With the help of Coldplay’s Chris Martin and other celebrities, Fair Trade has become one of the hottest buzzwords on college campuses and in faith-based organizations. Yet many don’t understand how the Fair Trade movement actually works. A deeper understanding is worth pursuing, especially for Christians. The Word makes it clear that our God cares deeply about justice for the poor and the oppressed. Since our God cares, we should, too.
The Fair Trade Resource Network recently released the fourth edition of The Conscious Consumer: Promoting Economic Justice Through Fair Trade. For those looking to learn more about Fair Trade, this is an excellent place to turn. Author Rose Benz Ericson introduces readers to basic Fair Trade concepts, while also highlighting the deeper issues of the movement.
The 36-page publication is the most trusted source for comprehensive information on Fair Trade. Since its first edition in 1999, The Conscious Consumer has sold more than 60,000 copies. The most recent edition alone received pre-orders for nearly 20,000 copies. Readers can look forward to gaining a better understanding of how Fair Trade works and why it is necessary, how the movement has grown in the last five years, what Fair Traders are currently doing throughout the world and what challenges the movement faces.
There are a ton of valuable facts and stories packed within this short publication. Ericson begins by noting the problems with traditional trade and explaining how Fair Trade differs as a viable alternative. She then explores the principles to which Fair Traders are committed, the benefits to consumers as well as producers, Fair Trade’s history, the pronounced benefits of Fair Trade for impoverished women and much more. Those who are unfamiliar with Fair Trade become more conscious of world trade issues, while readers who are already knowledgeable receive an update on the movement’s progress.
Recent years have seen leaps in awareness and acceptance of Fair Trade. In North America alone, money spent on fairly traded goods nearly tripled between 2001 and 2004. Americans have especially embraced Fair Trade coffee and food products. This growth can be partially accounted for by advancements in certification. Ericson explains that with recent accessibility of an identifiable Fair Trade certification seal, products are no longer confined to Fair Trade retail and wholesale stores. They are available in mainstream retail outlets such as grocery chains and Sam’s Clubs. Awareness has also been raised through the help of faith-based groups, motivated students, educators and the use of the Internet.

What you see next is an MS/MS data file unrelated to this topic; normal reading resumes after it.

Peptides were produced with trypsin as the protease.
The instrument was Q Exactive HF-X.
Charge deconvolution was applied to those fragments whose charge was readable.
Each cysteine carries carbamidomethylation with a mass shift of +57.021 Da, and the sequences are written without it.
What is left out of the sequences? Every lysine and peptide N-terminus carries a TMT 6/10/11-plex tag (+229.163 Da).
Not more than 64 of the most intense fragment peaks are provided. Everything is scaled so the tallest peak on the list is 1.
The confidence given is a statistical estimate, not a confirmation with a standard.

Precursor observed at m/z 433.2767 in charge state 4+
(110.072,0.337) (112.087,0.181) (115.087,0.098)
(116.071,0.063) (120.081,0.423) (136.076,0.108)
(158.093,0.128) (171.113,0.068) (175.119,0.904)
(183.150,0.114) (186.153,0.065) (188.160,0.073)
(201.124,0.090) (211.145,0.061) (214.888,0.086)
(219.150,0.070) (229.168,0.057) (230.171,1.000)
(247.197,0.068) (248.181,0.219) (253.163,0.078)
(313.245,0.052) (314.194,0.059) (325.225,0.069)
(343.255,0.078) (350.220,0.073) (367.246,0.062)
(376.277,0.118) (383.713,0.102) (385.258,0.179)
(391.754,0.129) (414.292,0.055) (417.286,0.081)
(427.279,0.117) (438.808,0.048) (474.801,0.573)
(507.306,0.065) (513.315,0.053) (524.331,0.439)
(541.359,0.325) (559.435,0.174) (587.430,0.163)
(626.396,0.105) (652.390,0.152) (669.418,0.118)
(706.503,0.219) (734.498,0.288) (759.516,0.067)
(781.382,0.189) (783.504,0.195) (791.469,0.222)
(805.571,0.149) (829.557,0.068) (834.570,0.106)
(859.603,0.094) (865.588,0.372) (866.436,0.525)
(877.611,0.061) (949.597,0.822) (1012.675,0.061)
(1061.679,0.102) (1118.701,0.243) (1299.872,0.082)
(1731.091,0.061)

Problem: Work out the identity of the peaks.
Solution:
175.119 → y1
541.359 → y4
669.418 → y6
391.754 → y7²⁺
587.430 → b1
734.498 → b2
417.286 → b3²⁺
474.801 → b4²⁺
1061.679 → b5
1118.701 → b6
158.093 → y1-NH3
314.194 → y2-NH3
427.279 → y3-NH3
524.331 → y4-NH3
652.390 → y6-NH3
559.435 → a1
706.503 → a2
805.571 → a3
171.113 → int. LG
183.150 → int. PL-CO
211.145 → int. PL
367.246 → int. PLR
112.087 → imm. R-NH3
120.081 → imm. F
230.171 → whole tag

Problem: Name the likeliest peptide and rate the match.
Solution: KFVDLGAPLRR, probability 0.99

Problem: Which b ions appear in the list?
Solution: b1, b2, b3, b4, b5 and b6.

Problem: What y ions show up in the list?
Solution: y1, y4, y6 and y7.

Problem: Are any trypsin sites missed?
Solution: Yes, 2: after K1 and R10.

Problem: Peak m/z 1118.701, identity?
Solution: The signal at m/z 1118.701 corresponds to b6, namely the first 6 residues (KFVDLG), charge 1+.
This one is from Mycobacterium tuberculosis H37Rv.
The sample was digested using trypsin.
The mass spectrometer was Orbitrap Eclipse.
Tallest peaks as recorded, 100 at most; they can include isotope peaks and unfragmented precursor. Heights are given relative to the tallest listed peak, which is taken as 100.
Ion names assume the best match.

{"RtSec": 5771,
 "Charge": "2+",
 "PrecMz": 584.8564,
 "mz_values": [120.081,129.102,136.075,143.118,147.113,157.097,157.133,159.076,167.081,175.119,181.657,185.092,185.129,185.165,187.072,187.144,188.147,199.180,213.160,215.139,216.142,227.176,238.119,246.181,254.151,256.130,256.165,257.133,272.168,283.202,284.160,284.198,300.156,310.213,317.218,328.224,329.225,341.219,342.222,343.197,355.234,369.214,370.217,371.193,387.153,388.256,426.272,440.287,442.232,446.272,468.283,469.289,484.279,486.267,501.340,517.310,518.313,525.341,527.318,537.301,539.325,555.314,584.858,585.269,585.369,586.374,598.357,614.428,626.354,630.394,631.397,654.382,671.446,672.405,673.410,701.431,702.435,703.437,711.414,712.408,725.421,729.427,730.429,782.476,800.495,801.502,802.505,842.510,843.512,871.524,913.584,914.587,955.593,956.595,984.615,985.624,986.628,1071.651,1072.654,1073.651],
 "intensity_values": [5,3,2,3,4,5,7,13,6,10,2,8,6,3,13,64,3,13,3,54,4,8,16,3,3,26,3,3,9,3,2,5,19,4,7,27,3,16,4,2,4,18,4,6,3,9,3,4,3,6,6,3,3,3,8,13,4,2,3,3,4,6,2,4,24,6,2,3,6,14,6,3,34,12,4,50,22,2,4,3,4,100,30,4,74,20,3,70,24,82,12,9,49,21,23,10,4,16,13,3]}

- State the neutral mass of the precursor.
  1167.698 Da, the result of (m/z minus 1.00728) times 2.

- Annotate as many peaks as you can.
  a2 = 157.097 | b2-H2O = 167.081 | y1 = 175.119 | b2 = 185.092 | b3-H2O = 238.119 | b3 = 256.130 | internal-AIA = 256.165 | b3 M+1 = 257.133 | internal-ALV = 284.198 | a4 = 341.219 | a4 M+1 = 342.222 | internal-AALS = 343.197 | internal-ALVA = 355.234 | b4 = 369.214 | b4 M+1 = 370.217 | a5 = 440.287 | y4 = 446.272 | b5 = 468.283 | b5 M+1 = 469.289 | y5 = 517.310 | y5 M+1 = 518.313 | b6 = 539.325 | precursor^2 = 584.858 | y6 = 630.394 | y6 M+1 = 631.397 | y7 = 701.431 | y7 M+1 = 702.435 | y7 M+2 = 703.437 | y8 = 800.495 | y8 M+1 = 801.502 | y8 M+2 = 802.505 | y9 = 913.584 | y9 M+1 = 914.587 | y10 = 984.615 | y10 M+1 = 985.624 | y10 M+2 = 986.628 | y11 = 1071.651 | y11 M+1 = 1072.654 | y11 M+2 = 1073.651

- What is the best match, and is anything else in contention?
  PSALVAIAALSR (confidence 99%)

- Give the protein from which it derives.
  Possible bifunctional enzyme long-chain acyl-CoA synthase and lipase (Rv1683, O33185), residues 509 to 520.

With advancements, there also come trials. The final portion of The Conscious Consumer is dedicated to the challenges Fair Trade is currently facing. “By touching on some of the difficult questions, I hope The Conscious Consumer will illuminate and help shape the larger conversation about the future of Fair Trade,” Ericson said.
Among these difficult questions are how to motivate consumers and overcome resistances, how to determine a fair wage for artisans as well as acceptable certification procedures for products, how to reconcile debates about where Fair Trade products should be sold and how to resolve unintended political and economic results in developing countries as well as organizational staffing and funding limitations.
Ericson’s writing reflects well-informed and insightful coverage of appropriate issues. The Conscious Consumer accurately sheds light on what is working and what challenges remain. Undoubtedly, readers will walk away with a broader, more comprehensive perspective.
Perhaps the only shortcoming is that Ericson does not propose a specific, practical challenge for readers. The back cover encourages individuals to “Take the 5 Percent Fair Trade Challenge,” but this challenge is not mentioned within the pages of the publication. Although Ericson certainly proposes holistic challenges for the Fair Trade movement, none of these speak directly to individual readers.
Still, The Conscious Consumer is an ideal resource for those interested in learning more. It is also inexpensive and a quick read. Copies can be purchased at the Fair Trade Resource Network website (www.fairtraderesource.org) for less than $7 ($3.95 for the publication, plus $3 for shipping). Not only will readers walk away better informed, but the money spent will be funneled back to support one of the movement’s cornerstones: Fair Trade education.